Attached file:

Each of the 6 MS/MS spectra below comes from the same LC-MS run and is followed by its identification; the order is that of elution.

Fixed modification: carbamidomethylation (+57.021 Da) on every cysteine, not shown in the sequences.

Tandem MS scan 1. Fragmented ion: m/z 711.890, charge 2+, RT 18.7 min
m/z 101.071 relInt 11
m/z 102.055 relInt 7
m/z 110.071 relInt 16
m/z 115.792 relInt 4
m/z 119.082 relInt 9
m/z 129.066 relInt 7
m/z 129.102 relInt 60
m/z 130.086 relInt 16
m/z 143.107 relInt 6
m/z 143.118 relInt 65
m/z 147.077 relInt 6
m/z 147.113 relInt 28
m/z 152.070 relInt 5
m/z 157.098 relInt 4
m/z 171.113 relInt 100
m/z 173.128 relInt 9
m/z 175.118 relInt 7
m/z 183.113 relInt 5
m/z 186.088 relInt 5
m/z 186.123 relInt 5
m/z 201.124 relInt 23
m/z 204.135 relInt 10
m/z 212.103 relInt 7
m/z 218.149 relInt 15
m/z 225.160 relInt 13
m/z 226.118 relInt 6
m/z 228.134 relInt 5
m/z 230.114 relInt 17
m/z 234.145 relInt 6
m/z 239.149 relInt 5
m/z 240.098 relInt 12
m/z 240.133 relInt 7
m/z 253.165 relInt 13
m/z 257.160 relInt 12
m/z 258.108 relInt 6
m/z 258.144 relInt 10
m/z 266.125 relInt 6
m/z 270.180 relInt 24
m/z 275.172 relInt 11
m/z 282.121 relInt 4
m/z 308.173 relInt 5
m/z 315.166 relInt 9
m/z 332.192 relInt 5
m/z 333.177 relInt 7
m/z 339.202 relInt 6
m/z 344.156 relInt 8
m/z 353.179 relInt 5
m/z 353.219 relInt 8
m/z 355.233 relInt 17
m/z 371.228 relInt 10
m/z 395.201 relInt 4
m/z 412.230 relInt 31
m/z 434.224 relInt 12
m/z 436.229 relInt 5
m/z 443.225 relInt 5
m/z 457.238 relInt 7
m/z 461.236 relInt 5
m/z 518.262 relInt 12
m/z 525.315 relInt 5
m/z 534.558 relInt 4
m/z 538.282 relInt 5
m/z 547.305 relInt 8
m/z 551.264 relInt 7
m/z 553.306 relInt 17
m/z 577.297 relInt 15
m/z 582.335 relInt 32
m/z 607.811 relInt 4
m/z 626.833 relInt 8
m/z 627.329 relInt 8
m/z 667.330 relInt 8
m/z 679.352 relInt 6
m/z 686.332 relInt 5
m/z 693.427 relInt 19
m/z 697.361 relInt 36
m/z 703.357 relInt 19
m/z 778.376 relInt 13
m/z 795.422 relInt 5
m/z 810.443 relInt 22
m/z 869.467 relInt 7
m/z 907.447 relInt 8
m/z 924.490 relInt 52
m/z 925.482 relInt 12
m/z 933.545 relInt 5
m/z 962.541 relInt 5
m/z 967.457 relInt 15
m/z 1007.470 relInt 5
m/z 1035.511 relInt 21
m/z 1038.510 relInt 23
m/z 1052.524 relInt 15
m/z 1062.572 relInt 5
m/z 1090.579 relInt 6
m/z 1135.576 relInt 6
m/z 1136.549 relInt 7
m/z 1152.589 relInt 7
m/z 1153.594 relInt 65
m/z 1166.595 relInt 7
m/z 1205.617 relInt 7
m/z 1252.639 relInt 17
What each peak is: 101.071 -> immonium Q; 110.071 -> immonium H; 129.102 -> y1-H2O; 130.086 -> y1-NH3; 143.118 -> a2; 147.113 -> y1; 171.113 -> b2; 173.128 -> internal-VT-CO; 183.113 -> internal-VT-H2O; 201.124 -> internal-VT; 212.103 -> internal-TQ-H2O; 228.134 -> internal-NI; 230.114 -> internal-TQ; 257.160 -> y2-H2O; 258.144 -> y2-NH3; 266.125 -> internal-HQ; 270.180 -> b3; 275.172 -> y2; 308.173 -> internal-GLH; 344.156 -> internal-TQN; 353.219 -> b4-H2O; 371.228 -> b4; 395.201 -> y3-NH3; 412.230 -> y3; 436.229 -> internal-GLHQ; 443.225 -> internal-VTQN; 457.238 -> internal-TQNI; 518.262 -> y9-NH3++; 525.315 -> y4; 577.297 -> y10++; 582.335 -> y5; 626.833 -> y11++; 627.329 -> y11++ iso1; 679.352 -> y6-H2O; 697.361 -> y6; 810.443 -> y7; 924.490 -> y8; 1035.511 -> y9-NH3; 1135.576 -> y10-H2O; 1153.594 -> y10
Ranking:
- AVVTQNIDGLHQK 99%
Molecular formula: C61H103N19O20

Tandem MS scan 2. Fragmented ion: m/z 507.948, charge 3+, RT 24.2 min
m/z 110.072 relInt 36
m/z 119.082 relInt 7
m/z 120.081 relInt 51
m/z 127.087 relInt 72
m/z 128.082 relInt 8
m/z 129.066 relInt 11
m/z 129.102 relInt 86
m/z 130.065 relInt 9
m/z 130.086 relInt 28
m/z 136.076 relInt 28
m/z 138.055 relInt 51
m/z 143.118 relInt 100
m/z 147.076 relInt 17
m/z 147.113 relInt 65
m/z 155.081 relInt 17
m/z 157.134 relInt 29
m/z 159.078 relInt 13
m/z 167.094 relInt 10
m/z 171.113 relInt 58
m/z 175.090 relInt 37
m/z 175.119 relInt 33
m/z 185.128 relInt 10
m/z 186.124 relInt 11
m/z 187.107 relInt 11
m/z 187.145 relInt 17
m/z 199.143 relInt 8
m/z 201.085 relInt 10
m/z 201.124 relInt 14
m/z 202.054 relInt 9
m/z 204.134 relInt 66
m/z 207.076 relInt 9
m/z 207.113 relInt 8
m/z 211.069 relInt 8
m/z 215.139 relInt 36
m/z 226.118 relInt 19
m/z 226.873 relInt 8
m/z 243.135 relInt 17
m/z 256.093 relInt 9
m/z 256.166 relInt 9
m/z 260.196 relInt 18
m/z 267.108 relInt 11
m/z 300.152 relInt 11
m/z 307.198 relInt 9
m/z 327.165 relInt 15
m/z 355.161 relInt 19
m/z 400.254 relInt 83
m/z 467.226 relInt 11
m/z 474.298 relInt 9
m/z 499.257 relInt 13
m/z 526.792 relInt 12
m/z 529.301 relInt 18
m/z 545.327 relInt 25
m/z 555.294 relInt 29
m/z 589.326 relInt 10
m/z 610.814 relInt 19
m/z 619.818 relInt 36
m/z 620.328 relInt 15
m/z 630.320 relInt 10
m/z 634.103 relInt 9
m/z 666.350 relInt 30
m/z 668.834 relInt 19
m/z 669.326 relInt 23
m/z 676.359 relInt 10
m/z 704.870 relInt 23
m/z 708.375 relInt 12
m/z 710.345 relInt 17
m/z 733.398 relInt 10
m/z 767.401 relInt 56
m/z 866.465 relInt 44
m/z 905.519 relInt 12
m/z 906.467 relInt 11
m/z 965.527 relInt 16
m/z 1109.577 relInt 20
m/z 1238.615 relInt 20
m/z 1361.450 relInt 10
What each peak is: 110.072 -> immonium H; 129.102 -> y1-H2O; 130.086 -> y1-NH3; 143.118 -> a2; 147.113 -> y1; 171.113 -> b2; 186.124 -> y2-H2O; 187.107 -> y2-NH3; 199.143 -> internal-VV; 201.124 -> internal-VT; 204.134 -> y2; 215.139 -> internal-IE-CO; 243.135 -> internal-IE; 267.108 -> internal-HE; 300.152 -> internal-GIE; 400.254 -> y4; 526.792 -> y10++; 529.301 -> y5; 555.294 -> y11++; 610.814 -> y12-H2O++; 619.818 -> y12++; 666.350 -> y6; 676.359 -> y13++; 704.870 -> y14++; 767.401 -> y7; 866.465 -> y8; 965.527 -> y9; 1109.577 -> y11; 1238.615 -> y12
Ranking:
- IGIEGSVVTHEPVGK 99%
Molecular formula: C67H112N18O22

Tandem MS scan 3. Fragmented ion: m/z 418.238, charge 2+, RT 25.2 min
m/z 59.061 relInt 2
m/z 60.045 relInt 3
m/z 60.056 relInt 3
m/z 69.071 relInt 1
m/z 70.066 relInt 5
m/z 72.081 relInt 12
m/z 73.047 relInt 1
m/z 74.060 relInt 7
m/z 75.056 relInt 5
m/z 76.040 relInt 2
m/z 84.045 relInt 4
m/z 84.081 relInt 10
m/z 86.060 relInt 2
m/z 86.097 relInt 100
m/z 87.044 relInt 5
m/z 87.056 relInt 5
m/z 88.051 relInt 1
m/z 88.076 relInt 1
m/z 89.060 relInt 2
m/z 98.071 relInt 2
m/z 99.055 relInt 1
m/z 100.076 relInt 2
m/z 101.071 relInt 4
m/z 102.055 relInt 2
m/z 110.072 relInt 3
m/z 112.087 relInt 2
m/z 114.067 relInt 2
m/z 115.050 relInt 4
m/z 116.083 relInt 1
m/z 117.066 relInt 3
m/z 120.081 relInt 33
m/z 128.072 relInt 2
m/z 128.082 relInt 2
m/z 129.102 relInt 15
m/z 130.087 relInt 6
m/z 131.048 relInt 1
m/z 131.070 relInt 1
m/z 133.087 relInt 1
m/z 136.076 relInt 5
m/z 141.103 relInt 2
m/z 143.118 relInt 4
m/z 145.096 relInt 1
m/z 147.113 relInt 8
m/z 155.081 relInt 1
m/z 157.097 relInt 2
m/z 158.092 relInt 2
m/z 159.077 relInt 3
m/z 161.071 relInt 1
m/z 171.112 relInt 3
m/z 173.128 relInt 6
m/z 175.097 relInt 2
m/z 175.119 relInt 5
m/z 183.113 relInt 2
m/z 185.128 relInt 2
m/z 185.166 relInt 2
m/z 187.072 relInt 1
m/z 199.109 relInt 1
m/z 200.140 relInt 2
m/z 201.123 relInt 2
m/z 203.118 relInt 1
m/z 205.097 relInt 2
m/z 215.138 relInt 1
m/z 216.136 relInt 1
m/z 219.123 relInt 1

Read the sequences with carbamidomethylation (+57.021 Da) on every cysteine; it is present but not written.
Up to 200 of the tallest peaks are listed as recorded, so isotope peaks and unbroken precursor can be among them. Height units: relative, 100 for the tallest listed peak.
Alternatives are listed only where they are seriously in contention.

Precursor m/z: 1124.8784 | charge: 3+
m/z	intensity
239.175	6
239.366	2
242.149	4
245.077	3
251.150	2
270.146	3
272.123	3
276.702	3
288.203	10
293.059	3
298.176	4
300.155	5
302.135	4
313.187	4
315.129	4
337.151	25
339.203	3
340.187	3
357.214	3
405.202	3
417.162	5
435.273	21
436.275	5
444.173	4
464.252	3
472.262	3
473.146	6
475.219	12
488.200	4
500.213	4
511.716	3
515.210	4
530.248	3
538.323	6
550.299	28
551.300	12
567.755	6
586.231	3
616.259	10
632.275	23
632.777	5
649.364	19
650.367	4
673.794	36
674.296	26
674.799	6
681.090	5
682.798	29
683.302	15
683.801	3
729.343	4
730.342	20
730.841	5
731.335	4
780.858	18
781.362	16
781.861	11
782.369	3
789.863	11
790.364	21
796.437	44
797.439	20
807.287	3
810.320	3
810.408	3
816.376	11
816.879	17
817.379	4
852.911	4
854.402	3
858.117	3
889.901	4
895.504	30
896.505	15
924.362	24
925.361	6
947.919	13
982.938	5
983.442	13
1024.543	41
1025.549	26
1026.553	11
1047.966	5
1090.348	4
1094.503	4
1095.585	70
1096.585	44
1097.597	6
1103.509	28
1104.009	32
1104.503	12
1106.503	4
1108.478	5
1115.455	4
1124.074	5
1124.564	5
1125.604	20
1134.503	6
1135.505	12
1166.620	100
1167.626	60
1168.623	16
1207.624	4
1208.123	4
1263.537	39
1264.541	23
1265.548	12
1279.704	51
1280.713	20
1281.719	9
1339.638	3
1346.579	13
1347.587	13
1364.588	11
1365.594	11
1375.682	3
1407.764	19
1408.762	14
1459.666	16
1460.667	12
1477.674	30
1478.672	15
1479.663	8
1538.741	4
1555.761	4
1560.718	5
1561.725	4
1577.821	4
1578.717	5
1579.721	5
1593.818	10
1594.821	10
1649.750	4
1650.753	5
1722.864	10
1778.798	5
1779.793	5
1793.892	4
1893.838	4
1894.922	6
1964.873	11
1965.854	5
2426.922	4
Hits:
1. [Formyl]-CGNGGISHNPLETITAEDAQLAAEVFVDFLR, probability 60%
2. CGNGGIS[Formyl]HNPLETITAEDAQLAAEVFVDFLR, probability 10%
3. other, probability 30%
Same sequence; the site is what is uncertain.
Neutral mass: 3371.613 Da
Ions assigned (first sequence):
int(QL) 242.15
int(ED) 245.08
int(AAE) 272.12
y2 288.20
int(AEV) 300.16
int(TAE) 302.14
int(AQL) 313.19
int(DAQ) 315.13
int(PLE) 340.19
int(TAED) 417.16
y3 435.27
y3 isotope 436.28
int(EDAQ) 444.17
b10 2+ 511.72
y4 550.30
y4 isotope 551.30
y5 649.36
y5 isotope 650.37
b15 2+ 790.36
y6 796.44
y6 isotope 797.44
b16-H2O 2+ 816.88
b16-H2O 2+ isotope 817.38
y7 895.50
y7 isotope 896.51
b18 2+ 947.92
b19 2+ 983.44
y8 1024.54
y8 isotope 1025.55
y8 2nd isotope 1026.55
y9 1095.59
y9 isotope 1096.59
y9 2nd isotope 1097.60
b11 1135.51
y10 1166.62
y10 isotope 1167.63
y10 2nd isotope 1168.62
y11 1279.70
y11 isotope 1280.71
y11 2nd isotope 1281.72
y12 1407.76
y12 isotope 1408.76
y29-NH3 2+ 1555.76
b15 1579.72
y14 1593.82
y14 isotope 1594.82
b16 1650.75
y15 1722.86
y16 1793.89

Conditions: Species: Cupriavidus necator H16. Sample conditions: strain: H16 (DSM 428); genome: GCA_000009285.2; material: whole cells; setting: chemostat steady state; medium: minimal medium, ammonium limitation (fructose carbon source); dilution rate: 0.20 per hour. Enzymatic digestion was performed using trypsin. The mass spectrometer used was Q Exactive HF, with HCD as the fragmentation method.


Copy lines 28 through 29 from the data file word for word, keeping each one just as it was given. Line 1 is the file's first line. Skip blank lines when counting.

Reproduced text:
m/z 225.160 relInt 13
m/z 226.118 relInt 6